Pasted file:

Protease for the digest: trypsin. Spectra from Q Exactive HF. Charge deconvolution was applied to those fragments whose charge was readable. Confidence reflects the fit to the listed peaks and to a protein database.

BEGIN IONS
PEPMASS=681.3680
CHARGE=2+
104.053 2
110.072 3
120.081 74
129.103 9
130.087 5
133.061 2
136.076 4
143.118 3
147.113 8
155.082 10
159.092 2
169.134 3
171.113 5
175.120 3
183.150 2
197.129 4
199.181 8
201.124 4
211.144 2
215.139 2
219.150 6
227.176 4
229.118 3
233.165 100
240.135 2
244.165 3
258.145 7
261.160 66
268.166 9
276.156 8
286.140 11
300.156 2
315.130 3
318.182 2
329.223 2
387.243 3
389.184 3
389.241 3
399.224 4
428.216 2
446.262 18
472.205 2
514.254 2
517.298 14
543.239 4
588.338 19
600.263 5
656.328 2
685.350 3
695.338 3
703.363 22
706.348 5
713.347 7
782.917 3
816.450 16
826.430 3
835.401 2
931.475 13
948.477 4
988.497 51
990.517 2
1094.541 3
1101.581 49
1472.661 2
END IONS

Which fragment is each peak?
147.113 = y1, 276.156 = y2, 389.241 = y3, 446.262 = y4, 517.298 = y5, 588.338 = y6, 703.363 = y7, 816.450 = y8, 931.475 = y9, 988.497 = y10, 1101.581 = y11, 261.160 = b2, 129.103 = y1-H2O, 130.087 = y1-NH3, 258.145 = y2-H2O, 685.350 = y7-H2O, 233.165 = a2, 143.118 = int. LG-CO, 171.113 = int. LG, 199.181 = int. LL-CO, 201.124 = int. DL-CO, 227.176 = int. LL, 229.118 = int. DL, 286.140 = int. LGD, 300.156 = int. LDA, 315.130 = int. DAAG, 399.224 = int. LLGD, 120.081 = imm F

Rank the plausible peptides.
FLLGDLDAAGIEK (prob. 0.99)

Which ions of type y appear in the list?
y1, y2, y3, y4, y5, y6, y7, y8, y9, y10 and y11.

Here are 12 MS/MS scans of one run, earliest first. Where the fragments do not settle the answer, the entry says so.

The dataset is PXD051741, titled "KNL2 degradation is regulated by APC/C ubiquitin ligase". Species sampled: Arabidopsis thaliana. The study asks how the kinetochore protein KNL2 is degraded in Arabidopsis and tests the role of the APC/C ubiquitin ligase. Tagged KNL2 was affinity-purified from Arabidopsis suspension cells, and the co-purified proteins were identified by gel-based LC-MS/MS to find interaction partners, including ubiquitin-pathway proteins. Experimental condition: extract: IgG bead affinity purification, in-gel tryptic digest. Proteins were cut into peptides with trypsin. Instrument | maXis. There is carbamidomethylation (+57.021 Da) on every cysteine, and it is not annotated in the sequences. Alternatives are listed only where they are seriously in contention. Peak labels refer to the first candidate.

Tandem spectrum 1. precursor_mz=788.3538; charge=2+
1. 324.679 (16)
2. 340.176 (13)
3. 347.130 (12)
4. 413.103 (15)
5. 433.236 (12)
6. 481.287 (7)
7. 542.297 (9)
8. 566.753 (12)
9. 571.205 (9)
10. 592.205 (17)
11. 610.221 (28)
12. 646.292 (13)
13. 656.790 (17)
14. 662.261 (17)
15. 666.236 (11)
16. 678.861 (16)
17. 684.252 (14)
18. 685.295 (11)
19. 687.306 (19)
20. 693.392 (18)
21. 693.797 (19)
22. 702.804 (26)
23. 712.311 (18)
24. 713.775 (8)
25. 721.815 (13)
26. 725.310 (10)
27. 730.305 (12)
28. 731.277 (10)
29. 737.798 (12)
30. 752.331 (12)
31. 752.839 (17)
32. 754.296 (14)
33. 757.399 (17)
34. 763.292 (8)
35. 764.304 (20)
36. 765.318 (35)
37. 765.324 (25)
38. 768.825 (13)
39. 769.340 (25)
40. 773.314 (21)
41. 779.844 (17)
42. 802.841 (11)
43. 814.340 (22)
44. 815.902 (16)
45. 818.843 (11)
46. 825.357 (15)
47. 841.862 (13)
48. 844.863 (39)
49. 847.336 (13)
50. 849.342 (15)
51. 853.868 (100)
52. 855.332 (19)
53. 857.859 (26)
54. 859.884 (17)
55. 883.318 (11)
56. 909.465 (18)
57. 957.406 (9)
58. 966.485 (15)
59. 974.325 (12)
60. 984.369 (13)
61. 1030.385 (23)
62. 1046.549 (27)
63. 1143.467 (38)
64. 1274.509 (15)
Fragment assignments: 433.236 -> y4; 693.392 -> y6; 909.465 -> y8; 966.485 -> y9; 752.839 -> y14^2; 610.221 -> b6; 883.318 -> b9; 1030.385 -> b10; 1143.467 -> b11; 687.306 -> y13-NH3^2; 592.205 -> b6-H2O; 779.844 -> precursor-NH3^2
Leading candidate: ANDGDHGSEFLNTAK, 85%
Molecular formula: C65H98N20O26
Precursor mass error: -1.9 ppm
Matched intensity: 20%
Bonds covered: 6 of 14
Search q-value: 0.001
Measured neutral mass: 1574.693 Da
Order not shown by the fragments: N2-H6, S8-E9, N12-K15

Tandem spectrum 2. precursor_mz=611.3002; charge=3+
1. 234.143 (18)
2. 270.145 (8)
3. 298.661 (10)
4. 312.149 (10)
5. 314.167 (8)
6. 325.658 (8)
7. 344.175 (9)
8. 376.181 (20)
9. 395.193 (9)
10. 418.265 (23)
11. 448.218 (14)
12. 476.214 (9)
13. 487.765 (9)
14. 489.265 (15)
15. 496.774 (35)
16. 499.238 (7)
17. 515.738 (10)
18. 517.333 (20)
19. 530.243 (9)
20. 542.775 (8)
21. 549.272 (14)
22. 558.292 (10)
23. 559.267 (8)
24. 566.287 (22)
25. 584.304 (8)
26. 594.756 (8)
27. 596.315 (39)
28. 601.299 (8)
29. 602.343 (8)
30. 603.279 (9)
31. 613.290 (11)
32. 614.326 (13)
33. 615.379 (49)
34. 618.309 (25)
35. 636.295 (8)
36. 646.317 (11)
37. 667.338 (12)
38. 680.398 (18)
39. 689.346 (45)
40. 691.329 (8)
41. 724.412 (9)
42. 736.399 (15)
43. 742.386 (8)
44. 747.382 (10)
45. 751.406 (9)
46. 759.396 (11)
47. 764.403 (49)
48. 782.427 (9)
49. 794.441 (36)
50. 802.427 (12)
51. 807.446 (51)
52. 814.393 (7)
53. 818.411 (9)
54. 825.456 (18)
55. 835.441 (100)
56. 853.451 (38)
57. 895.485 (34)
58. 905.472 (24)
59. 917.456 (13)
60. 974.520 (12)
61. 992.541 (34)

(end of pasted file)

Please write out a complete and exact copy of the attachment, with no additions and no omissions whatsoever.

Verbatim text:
Protease for the digest: trypsin. Spectra from Q Exactive HF. Charge deconvolution was applied to those fragments whose charge was readable. Confidence reflects the fit to the listed peaks and to a protein database.

BEGIN IONS
PEPMASS=681.3680
CHARGE=2+
104.053 2
110.072 3
120.081 74
129.103 9
130.087 5
133.061 2
136.076 4
143.118 3
147.113 8
155.082 10
159.092 2
169.134 3
171.113 5
175.120 3
183.150 2
197.129 4
199.181 8
201.124 4
211.144 2
215.139 2
219.150 6
227.176 4
229.118 3
233.165 100
240.135 2
244.165 3
258.145 7
261.160 66
268.166 9
276.156 8
286.140 11
300.156 2
315.130 3
318.182 2
329.223 2
387.243 3
389.184 3
389.241 3
399.224 4
428.216 2
446.262 18
472.205 2
514.254 2
517.298 14
543.239 4
588.338 19
600.263 5
656.328 2
685.350 3
695.338 3
703.363 22
706.348 5
713.347 7
782.917 3
816.450 16
826.430 3
835.401 2
931.475 13
948.477 4
988.497 51
990.517 2
1094.541 3
1101.581 49
1472.661 2
END IONS

Which fragment is each peak?
147.113 = y1, 276.156 = y2, 389.241 = y3, 446.262 = y4, 517.298 = y5, 588.338 = y6, 703.363 = y7, 816.450 = y8, 931.475 = y9, 988.497 = y10, 1101.581 = y11, 261.160 = b2, 129.103 = y1-H2O, 130.087 = y1-NH3, 258.145 = y2-H2O, 685.350 = y7-H2O, 233.165 = a2, 143.118 = int. LG-CO, 171.113 = int. LG, 199.181 = int. LL-CO, 201.124 = int. DL-CO, 227.176 = int. LL, 229.118 = int. DL, 286.140 = int. LGD, 300.156 = int. LDA, 315.130 = int. DAAG, 399.224 = int. LLGD, 120.081 = imm F

Rank the plausible peptides.
FLLGDLDAAGIEK (prob. 0.99)

Which ions of type y appear in the list?
y1, y2, y3, y4, y5, y6, y7, y8, y9, y10 and y11.

Here are 12 MS/MS scans of one run, earliest first. Where the fragments do not settle the answer, the entry says so.

The dataset is PXD051741, titled "KNL2 degradation is regulated by APC/C ubiquitin ligase". Species sampled: Arabidopsis thaliana. The study asks how the kinetochore protein KNL2 is degraded in Arabidopsis and tests the role of the APC/C ubiquitin ligase. Tagged KNL2 was affinity-purified from Arabidopsis suspension cells, and the co-purified proteins were identified by gel-based LC-MS/MS to find interaction partners, including ubiquitin-pathway proteins. Experimental condition: extract: IgG bead affinity purification, in-gel tryptic digest. Proteins were cut into peptides with trypsin. Instrument | maXis. There is carbamidomethylation (+57.021 Da) on every cysteine, and it is not annotated in the sequences. Alternatives are listed only where they are seriously in contention. Peak labels refer to the first candidate.

Tandem spectrum 1. precursor_mz=788.3538; charge=2+
1. 324.679 (16)
2. 340.176 (13)
3. 347.130 (12)
4. 413.103 (15)
5. 433.236 (12)
6. 481.287 (7)
7. 542.297 (9)
8. 566.753 (12)
9. 571.205 (9)
10. 592.205 (17)
11. 610.221 (28)
12. 646.292 (13)
13. 656.790 (17)
14. 662.261 (17)
15. 666.236 (11)
16. 678.861 (16)
17. 684.252 (14)
18. 685.295 (11)
19. 687.306 (19)
20. 693.392 (18)
21. 693.797 (19)
22. 702.804 (26)
23. 712.311 (18)
24. 713.775 (8)
25. 721.815 (13)
26. 725.310 (10)
27. 730.305 (12)
28. 731.277 (10)
29. 737.798 (12)
30. 752.331 (12)
31. 752.839 (17)
32. 754.296 (14)
33. 757.399 (17)
34. 763.292 (8)
35. 764.304 (20)
36. 765.318 (35)
37. 765.324 (25)
38. 768.825 (13)
39. 769.340 (25)
40. 773.314 (21)
41. 779.844 (17)
42. 802.841 (11)
43. 814.340 (22)
44. 815.902 (16)
45. 818.843 (11)
46. 825.357 (15)
47. 841.862 (13)
48. 844.863 (39)
49. 847.336 (13)
50. 849.342 (15)
51. 853.868 (100)
52. 855.332 (19)
53. 857.859 (26)
54. 859.884 (17)
55. 883.318 (11)
56. 909.465 (18)
57. 957.406 (9)
58. 966.485 (15)
59. 974.325 (12)
60. 984.369 (13)
61. 1030.385 (23)
62. 1046.549 (27)
63. 1143.467 (38)
64. 1274.509 (15)
Fragment assignments: 433.236 -> y4; 693.392 -> y6; 909.465 -> y8; 966.485 -> y9; 752.839 -> y14^2; 610.221 -> b6; 883.318 -> b9; 1030.385 -> b10; 1143.467 -> b11; 687.306 -> y13-NH3^2; 592.205 -> b6-H2O; 779.844 -> precursor-NH3^2
Leading candidate: ANDGDHGSEFLNTAK, 85%
Molecular formula: C65H98N20O26
Precursor mass error: -1.9 ppm
Matched intensity: 20%
Bonds covered: 6 of 14
Search q-value: 0.001
Measured neutral mass: 1574.693 Da
Order not shown by the fragments: N2-H6, S8-E9, N12-K15

Tandem spectrum 2. precursor_mz=611.3002; charge=3+
1. 234.143 (18)
2. 270.145 (8)
3. 298.661 (10)
4. 312.149 (10)
5. 314.167 (8)
6. 325.658 (8)
7. 344.175 (9)
8. 376.181 (20)
9. 395.193 (9)
10. 418.265 (23)
11. 448.218 (14)
12. 476.214 (9)
13. 487.765 (9)
14. 489.265 (15)
15. 496.774 (35)
16. 499.238 (7)
17. 515.738 (10)
18. 517.333 (20)
19. 530.243 (9)
20. 542.775 (8)
21. 549.272 (14)
22. 558.292 (10)
23. 559.267 (8)
24. 566.287 (22)
25. 584.304 (8)
26. 594.756 (8)
27. 596.315 (39)
28. 601.299 (8)
29. 602.343 (8)
30. 603.279 (9)
31. 613.290 (11)
32. 614.326 (13)
33. 615.379 (49)
34. 618.309 (25)
35. 636.295 (8)
36. 646.317 (11)
37. 667.338 (12)
38. 680.398 (18)
39. 689.346 (45)
40. 691.329 (8)
41. 724.412 (9)
42. 736.399 (15)
43. 742.386 (8)
44. 747.382 (10)
45. 751.406 (9)
46. 759.396 (11)
47. 764.403 (49)
48. 782.427 (9)
49. 794.441 (36)
50. 802.427 (12)
51. 807.446 (51)
52. 814.393 (7)
53. 818.411 (9)
54. 825.456 (18)
55. 835.441 (100)
56. 853.451 (38)
57. 895.485 (34)
58. 905.472 (24)
59. 917.456 (13)
60. 974.520 (12)
61. 992.541 (34)